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Friday, October 12, 2007

Meditation

I'm rereading the old classic testimony of a devout Hindu who became a Christian, Death of a Guru. I would thoroughly recommend it to anyone who wants to understand more about the massive differences between Eastern mysticism and Christian spirituality. Any follower of the Lord Jesus who thinks yoga is simply a kind of exercise should definitely read it. Yoga is a form of Hindu meditation which has the "ultimate goal of union with the Absolute".

The Big Difference
There are Christians who have become sidetracked down the route of Eastern-style meditation. Some accounts I have read of such ventures sound remarkably like the experiences of Rabindranath Maharaj described in Death of a Guru. Consequently there is a backlash in some quarters of the Evangelical community against what is, in the Christian tradition, known as contemplative prayer which can appear to share some characteristics with Eastern meditation. It's important therefore that we understand the primary and fundamental difference between Christian and Hindu meditation.

Hindu meditation is practised by emptying the mind in order to gain a higher consciousness and ultimately to experience nirvana or "nothingness". Christian meditation is not about emptying the mind but about filling it with thoughts of God and this is best done by contemplating Scripture.

Christian Meditation
The apostle Paul says, "let the word of Christ dwell in you richly" (Col 3:16) and this beautifully describes the act of Christian meditation. In Ps 119 the writer says, "I have hidden Your word in my heart" (v11), "I meditate on your precepts" (v15) and prays, "open my eyes that I may see wonderful things in your law" (v18).

Christian meditation is about prayerfully absorbing Scripture into our very being and there are a number of practices which can help us to do that.

The first is memorising. When we memorise a single verse or a longer passage of Scripture it becomes available to us when we need it. There are countless times in my life when I have faced temptation or needed a word from God and a memorised passage has come to mind which has been pertinent to the situation. Memorising takes discipline and the older we get the more discipline seems to be required to lodge new things in our brains. I have heard it said that about the age of 7 is the best time to learn by memorising as that is the age at which the brain is particularly receptive to that type of learning. That's why traditional education had us all reciting our "times tables" in primary school. If you have responsibility for children in that age group it's a great opportunity to teach them Scriptures that will stay in their minds their whole lives. The rest of us will have to work harder at it, but repeat a Scripture often enough and it will stick.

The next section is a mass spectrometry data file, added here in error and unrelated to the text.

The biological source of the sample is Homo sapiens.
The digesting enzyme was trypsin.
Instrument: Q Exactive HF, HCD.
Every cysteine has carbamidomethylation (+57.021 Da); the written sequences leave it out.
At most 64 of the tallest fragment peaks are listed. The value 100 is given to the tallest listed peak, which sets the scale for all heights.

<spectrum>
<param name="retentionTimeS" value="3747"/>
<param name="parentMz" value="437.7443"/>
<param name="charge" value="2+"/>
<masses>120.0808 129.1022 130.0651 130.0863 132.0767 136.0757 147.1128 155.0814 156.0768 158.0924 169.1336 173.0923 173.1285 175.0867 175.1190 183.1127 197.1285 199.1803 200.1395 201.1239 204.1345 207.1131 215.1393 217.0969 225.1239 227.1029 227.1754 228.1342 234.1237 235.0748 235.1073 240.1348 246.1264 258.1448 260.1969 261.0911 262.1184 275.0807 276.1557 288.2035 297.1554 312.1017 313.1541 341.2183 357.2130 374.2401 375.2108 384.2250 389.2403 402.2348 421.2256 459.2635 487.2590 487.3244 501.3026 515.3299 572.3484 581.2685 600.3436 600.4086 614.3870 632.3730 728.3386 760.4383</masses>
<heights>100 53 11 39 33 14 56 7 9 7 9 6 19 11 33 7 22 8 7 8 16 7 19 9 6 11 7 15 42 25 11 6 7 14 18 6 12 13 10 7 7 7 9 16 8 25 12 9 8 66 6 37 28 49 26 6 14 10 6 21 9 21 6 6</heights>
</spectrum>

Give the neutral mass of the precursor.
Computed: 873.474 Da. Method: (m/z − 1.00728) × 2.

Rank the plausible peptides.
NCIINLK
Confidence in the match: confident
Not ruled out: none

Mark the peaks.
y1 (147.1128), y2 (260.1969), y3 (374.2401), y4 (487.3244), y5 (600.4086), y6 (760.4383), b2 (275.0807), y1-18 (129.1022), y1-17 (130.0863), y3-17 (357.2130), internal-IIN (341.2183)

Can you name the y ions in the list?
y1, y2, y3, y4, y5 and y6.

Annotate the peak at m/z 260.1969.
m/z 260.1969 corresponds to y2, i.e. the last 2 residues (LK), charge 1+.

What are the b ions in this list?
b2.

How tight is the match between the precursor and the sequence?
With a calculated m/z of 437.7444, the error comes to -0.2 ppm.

The second practice I want to mention is what I call mulling over Scripture. Like a cow with the cud we can take a verse or two and, instead of just assuming we know what it means, we can chew it over in our mind, turning it around to look at it from different angles, thinking about what each of the words means. For example, 1 Pet 1:16 quotes several Old Testament passages - be holy, because I am holy. What is holiness? What does it mean that God is holy? How can I be holy? I am not told to BECOME holy, but to BE holy so what are the implications of that? We have to be careful that when we answer these questions we do so in the light of other passages of Scripture and not with our own bright ideas. But as we explore Scripture in this way we will come to understand it more fully.

The third form of meditation I want to mention is imagining. By this, I don't mean making things up, but rather taking a passage of the Bible, usually from the gospels, and using your imagination to place yourself within the scene described. There is a principle of learning which is expressed in the following way: I hear and I forget; I see and I remember; I do and I understand. By taking a passage such as Lk 8:40-56, the healing of the sick woman and Jairus' daughter, and using our imagination to place ourselves in the crushing crowds and follow the events as they unfold, we can gain a deeper insight into the intensity of the emotions involved, the pain and joy experienced by the participants and the awe of the bystanders at the power of Jesus to intervene in life-changing ways. The passage speaks more powerfully to us.

Prayer College Assignment
If there is one of these methods of meditation that you have never tried or not used in a while, why not explore one of them this week.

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